Here are a couple of social media-related legal stories the blew up last week, which we are reporting out of interest…

Facebook Timeline
Kim Walker, Data Protection Partner for law firm Thomas Eggar LLP provides Facebook users with advice on protecting their privacy before their Timeline goes live: Facebook has long been a source of information for employers checking the background on potential and current employees and making sure that social media policies are not being over-stepped with derogatory comments.

Once Timeline is enabled, Facebook users receive a Timeline page which scrolls down to reveal key information shared since they joined the online community. Click on a chosen year and you can view everything the user did in that particular year – good and bad! For employees, I would strongly recommend a quick check back through their Timeline during the seven day preview period that is allowed once Timeline is enabled and before it goes live.  Comments and posts that may not be viewed in the best light by employers can quickly be deleted alongside photography and information that may not present users in the best light.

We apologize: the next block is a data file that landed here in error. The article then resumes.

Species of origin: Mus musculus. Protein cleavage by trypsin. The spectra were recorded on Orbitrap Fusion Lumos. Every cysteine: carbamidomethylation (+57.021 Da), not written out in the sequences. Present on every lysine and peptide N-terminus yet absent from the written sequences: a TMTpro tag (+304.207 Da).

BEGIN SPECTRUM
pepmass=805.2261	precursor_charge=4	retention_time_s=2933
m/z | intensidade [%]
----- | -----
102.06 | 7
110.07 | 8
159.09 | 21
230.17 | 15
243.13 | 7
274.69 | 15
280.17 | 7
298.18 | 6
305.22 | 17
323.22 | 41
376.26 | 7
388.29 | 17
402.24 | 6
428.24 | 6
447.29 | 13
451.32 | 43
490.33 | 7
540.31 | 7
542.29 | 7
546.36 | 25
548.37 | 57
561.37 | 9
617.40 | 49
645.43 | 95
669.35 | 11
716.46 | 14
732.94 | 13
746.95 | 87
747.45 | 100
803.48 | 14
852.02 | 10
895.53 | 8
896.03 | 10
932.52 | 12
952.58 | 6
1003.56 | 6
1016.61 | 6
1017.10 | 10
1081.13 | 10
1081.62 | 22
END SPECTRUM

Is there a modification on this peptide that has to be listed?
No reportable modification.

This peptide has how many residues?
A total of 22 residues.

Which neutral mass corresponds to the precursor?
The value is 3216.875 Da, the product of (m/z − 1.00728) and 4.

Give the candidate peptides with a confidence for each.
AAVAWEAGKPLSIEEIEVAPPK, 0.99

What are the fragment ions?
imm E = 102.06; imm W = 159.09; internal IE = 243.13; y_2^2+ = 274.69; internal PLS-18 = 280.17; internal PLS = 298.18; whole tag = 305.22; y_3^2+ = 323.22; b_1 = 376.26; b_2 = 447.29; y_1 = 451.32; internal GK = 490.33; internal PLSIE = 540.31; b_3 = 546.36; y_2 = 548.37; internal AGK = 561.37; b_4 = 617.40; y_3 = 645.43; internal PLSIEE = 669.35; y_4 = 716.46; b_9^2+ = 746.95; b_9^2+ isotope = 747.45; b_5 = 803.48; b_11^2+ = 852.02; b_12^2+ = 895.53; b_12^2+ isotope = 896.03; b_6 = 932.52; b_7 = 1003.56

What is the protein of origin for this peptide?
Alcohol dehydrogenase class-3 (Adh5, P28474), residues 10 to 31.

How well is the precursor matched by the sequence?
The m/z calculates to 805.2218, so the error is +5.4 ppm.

In general we advise employers not to look at social media pages unless they have got a particular suspicion about an employee. If you don't need to look then you should not really be fishing. In addition, in most cases what are employers actually going to learn? Companies are unlikely to be able to dismiss or discipline someone who likes to go out and have a few drinks at the weekend unless it actually impacts on their day job.

The other obvious potential issue of Timeline for employers would be if they found a post which is several years old and breached their social media policy. However, as it was not picked up on at the time it was originally posted, the employee may well argue that it is now too late to take action fairly.